The evolution of Facebook's search engine has once again brought the intersection of social and search into the headlines. Powered by Microsoft and a semantic web vision consisting of Facebook's enormous user base and the open graph protocol, the potential can't be ignored. But while there is plenty of controversy, there is little clarity for online businesses on how to comprehensively optimize their own sites for all of the traffic-driving capabilities that bridge social and search.
How search taps into social
As the chart below illustrates, there is little doubt that social networks have become an important source of traffic for online businesses, requiring specific optimization strategies.
Source: Compete, April 2010.
And while social networks are leveraging their assets to make semantic search a reality, the familiar search engines are also looking at social as the future, evolving their algorithms and structures to incorporate social information
The benefit for online business? Increased traffic. The benefit for people? Greater relevance and a more personalized web. At the end of the day, it's about discovery -- how people find where to go on the web -- and the winning companies will be those that are able to deliver the most relevant, personalized discovery experiences.
So where do social and search intersect today? And how can online businesses use the tools available to socially optimize their own sites for increased traffic? What are the other benefits? Let's take a look.
Channels of traffic for on-site social optimization
Let's begin by looking at the three sources of traffic, or channels of discovery, for which you can socially optimize your site:
- Traditional search
- Social network search
These differ significantly in terms of social influence, search intent, and volume driving potential. The following graphic plots the three types based on those differences (credit goes to Danny Sullivan, editor-in-chief of Search Engine Land, for the inspiration):
Feeds are live streams of activity shared on social networks and across the web by someone or something with which the user has a relationship.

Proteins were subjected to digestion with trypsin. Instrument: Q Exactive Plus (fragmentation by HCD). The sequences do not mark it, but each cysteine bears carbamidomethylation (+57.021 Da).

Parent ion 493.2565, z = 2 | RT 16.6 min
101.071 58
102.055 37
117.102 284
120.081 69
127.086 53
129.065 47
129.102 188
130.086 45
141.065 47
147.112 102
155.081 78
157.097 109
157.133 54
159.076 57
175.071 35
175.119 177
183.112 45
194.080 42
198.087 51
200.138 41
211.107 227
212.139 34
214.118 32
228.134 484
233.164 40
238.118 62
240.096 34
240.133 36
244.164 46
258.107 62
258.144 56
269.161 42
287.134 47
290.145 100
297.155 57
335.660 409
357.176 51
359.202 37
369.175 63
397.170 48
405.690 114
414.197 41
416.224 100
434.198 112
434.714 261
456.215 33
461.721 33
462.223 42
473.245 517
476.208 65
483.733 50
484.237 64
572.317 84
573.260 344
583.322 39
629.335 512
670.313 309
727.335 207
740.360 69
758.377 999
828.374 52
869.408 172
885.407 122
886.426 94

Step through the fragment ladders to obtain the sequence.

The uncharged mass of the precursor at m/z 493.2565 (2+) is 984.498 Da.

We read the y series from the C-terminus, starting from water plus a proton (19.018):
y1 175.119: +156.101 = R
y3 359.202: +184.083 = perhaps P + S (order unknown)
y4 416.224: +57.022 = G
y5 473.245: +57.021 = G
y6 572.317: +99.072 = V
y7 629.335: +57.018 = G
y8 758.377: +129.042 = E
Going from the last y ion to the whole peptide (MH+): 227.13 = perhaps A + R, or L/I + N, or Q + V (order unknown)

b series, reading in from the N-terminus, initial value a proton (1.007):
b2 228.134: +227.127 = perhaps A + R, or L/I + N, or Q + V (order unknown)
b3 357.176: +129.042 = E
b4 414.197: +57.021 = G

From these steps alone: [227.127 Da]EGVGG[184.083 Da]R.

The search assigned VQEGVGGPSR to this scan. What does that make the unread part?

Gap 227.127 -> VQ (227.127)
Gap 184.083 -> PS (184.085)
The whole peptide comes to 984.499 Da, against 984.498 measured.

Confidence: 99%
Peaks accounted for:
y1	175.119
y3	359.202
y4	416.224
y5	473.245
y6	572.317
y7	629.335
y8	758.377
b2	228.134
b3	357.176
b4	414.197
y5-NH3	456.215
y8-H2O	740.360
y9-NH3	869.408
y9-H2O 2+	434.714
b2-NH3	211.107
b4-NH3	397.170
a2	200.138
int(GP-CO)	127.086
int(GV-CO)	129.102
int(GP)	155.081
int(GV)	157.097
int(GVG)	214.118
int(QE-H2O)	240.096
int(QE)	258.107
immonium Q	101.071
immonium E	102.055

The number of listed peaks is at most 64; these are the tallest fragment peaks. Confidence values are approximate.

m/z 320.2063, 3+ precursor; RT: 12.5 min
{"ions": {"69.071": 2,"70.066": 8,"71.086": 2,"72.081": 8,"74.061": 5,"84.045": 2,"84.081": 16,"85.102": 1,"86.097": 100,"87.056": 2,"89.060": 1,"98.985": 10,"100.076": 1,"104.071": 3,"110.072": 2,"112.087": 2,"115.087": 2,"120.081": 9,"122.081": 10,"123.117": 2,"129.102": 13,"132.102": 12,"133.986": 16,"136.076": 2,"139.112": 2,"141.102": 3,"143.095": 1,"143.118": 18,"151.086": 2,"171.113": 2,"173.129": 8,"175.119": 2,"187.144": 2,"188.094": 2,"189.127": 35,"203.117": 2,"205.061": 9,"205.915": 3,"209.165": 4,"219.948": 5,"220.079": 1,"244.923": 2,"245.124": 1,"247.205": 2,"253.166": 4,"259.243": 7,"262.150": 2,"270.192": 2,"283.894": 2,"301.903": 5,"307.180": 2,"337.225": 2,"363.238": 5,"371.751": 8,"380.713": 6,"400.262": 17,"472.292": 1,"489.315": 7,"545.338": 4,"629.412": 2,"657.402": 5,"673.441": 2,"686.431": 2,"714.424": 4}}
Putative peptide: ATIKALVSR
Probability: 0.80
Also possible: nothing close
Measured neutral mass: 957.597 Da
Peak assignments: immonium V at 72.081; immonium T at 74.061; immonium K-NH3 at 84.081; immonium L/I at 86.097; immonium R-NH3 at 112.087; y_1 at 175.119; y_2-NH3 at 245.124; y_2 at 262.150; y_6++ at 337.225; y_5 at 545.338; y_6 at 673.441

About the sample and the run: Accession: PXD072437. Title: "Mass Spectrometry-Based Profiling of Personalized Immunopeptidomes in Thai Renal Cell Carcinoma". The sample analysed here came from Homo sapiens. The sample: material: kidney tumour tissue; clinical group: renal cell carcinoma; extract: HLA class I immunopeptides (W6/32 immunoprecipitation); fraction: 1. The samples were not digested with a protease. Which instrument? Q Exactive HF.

Feeds enable passive discovery and facilitate the transfer of information from one to a highly interested and relevant many. The majority of traffic coming to websites from social networks is the result of people clicking on an item they see in their feed -- an item shared by someone with whom they have a relationship.
Feeds as a source of content discovery are characterized by 1) low search intent (the person viewing the items is not necessarily looking for that content or any content in particular; the item was pushed to them) and 2) a high degree of social influence -- meaning that the item is viewed as worthwhile by a person or entity to whom they are connected. Feeds can also drive a large volume of traffic, as noted in the first chart.
Traditional search is characterized by a high degree of intent and is capable of driving an enormous volume of traffic, but it has relatively little social influence. Intent is high as a search is actively made on a specific term for which the searcher has both interest and a goal in mind. However, the results rank low on the social influence spectrum -- they are not determined specifically by your personal preferences or the wisdom of your personal network.
The major search engines aren't satisfied with this anymore -- particularly Google, which took steps to incorporate real-time searches on Twitter into its search results after failing to deliver current, relevant results about Michael Jackson on the day of his death.